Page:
Just this week, my husband and I learned that friends of ours—married ten years—have separated and put their house on the market. There might have been a time, long ago, when this would have been a juicy piece of gossip. Or maybe at some point we might have secretly felt a little smug and maybe a bit proud of ourselves because we were succeeding at the very thing someone else had failed at.
But now, years down the road, every time we hear about a divorce we just feel really sad (even when we know the couple in question might be glad to get away from each other!).
And I think we feel somewhat afraid. Could it happen to us too, even after all these years? Listen, I will never claim to be the expert on happy, successful marriage. All I can do is share what has worked so far (twenty years) and hope that it continues working for us, as well as for you.
• Refuse to have divorce in your mind as an option. Even this advice is not for everybody, because some of you will find yourselves married to someone you never should have married. But when you are bonded to your partner, when you know he’s right for you, don’t let the issues that come up in life convince you to give up on the marriage. We’ve had MAJOR issues—for instance my husband and daughter didn’t get along for oh, sixteen years. There was also that time when one of us fell in love with someone else. At times my heart has been shattered, but I still never reached to point of thinking that I’d be happier if I we never saw each other again. So we persevered until we reached the point where we can look back on that madness, and it feels like looking at the mangled wreck of a car that we somehow miraculously escaped from with only minor bruises.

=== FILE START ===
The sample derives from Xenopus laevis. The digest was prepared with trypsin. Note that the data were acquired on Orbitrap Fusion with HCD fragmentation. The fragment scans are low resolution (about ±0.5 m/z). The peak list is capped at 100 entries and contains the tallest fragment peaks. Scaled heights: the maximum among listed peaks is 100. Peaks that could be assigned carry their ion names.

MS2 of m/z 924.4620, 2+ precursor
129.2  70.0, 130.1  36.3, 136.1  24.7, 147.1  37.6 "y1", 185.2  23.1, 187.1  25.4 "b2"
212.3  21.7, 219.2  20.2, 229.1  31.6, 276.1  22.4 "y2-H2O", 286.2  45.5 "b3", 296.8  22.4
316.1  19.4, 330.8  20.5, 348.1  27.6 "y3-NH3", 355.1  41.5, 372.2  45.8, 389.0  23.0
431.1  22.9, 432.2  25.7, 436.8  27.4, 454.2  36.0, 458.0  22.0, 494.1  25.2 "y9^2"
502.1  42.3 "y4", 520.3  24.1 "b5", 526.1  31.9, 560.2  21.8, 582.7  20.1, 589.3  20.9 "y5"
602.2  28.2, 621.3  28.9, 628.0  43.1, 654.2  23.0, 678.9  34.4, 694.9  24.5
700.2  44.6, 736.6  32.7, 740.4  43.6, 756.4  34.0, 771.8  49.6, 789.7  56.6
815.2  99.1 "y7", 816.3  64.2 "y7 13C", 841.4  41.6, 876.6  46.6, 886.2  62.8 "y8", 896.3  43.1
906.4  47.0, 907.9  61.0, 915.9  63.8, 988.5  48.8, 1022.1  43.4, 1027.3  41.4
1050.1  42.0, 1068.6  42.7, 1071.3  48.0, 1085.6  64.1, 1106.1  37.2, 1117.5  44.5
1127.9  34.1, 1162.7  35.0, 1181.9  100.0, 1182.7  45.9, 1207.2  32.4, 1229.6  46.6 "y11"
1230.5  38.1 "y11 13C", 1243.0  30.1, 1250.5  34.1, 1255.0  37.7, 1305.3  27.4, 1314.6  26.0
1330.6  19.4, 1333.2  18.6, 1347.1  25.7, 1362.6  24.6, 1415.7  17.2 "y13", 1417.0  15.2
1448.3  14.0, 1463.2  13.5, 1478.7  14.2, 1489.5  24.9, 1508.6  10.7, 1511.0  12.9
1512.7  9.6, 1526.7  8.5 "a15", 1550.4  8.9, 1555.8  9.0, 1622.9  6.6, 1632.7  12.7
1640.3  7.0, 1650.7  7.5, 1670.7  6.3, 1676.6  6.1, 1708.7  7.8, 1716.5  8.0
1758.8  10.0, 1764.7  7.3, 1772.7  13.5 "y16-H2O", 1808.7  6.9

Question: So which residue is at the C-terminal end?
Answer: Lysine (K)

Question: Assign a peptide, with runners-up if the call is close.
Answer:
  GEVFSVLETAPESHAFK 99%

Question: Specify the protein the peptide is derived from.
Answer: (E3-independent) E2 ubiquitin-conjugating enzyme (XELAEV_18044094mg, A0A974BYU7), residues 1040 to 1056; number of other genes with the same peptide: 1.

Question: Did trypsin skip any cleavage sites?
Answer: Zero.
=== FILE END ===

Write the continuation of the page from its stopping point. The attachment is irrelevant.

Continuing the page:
• Function as a couple instead of two individuals. This is not always easy. In our case, we’re BOTH “only” children so I think it’s even harder to always think of “us” instead of just “me.” It involves a lot of compromise. I spend a lot of time doing things I don’t particularly care to do, just because my husband likes to have me around. But which is better, for me to selfishly insist on running off to live my individual life, doing only what I want, or to be willing to share my life, even if it means I spend some time involved in things that only he cares about? I choose the latter. If I cared that much about my freedom, I’d be single.
• Consider your own imperfection. I doubt many marriages split apart when only one partner is unhappy. If you are dissatisfied with things are going and have developed the habit of dwelling on all your partner’s failing, gosh, I wonder how he’s feeling about YOU? And don’t be so quick to believe that your complaints about him are legitimate and important while his about you are petty and unfair. If he’s willing to live with your shortcomings, return the favor. And remember: on the entire earth there is only one kind of person to marry: an imperfect one, so maybe you’d do just as well to stick with the imperfect person you already married. Think back to the love you felt when everything was new and easy, and hold on tight.